Algood said prospective participants must fill out a detailed application. In addition to already having proven experience as servant leaders, they also must have lived on the island for at least three years and cannot be planning to leave.
Alumni participation is a strong component of the program, and they not only support ongoing activities, but mentor new members.
David Tarnas, who was originally chosen to run the first orientation class, said leadership series was well planned from the start, and that he has seen many great leaders emerge from its inspiration.
“It has stayed consistent to its roots,” Tarnas said. “That shows how timeless the values are that are adopted by the program.”
He said the program as been sustained over 10 years because, with its mission of helping to cultivate community leaders, people see it as meaningful.
Tarnas said that though the program initially started with the Kona-Kohala Chamber of Commerce, it has been sponsored by the Friends of the Future for more than half of its existence. He described Friends of the Future as an important component of the Hawaii Island community that, like the backing of a quilt, is the cause of the brightly patterned colors of the many important programs it supports.
At the orientation on Sept. 5 at Hawaii Preparatory Academy’s Isaacs Art Center, the room was filled with more than 50 alumni, who turned out to meet the new 14 members of Class IX and to see old friends.
Daniel Akaka Jr., who helped with the initial development of the program, said he appreciates the program because it helps to nurture Hawaii Island community leaders.
“Everyone has talents and gifts that they don’t realize they have,” Akaka said. “(This program) gives them a head start and then lets them go… It helps them on the path that they were meant to be on. Sometimes you need a little nudge and people who will help you with your innate abilities, so I think that is what Ulumau has done. It helps nurture people and guide them on the path that was meant for them.”
Lisa Nahoopii, from Class VI in 2008, said she was encouraged to apply to Ulumau by her superior.
“I loved it,” she said of her experience. “We got to learn about leadership from different people. When I was little, my kumu used to tell me, ‘Wherever you go, make sure you do your best to leave it better than you found it.’ The difference (our class) made was not huge, but it is about the little things that make a difference.”
Gregory Chun, who was part of the first class in 2003, said he chooses to continue to be involved with Ulumau and to encourage new classes because the experience was invaluable to him.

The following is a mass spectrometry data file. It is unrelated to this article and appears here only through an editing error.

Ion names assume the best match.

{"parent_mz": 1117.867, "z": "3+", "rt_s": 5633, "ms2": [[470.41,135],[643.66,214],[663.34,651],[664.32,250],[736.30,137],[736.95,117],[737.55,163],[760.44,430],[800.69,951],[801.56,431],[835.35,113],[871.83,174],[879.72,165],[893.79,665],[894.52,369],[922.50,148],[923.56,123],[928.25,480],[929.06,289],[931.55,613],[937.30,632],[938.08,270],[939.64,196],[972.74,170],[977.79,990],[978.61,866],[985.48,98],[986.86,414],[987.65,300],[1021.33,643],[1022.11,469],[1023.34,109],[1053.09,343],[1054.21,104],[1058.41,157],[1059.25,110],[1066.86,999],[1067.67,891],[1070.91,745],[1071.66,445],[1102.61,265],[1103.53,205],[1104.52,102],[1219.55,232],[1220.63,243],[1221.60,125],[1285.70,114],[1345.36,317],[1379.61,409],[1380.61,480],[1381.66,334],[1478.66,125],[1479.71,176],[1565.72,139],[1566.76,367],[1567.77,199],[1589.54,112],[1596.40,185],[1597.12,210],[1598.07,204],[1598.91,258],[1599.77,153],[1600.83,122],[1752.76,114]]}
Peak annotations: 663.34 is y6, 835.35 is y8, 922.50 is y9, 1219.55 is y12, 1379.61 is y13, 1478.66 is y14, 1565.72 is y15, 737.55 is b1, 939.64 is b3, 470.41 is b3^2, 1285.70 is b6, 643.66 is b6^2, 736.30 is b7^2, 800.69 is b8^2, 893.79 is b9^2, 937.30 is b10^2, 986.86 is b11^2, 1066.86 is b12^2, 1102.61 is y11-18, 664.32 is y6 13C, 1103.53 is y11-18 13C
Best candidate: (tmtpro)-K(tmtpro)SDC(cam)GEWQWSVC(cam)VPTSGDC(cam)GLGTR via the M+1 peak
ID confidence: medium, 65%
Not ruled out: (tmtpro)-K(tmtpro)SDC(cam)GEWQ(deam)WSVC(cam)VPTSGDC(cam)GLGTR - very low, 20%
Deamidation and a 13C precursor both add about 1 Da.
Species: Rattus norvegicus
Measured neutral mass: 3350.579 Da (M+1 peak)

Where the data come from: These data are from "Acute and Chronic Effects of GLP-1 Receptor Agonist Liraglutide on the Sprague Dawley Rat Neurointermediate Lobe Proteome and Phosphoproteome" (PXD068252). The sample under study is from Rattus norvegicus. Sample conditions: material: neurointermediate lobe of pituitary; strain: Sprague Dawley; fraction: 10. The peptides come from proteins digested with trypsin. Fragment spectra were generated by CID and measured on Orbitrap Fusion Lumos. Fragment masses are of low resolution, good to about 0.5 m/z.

“When you create a network (like Ulumau), in the course of your own work, you know you can just pick up the phone and call someone with the same values,” Chun said. “It is a tremendous resource.”
Looking forward to the Ulumau year
Uluamau class IX includes: Adrian Boone, park ranger at Hawaii Volcanoes National Park; James Canedy, director of learning at Four Seasons Hualalai; Nancy Carr-Smith, Realtor, principal broker at Aloha Kohala Realty; Robin Coonen, business manager at Hawaii Pacific Parks Association; Susan Naomi Cox, Green Power Girl Inc.; Clifford Noel Kauila Ho, executive director of the Neighborhood Place of Kona; Jaisy Jardine, director of public relations at The Fairmont Orchid, Hawaii; Dr. Jamee Mahealani Miller, unit manager at The Queen Lili’uokalani Children’s Center; Julie Mitchell, executive director, Kui’kahi Mediation Center; E.L. “Sam” Murray, WHH Foundation; Shawn Saito, property manager Parker Ranch; Richard Sherlock, captain, Hawaii Police Department; Greg Sievert, executive director, Hawaii Outdoors Institute.
According to Jardine, at the Hawaii Volcanoes National Park retreat, the Class IX decided to tackle the issue of food sustainability this year.
“As we wrapped up the retreat at the Volcano House, I took a moment to look at my fellow classmates … incredible individuals from all walks of life who were already leaders in their own right, but were also selected as they want to make this island a better place, to do more good, to contribute more,” Jardine said. “We arrived as strangers and left as friends. If this is any indication as to what the rest of the series brings, then I am in for one of the greatest experiences of my life.”
For more information on Ulumau – Hawaii Island Leadership Series, visit their website at ulumau.org.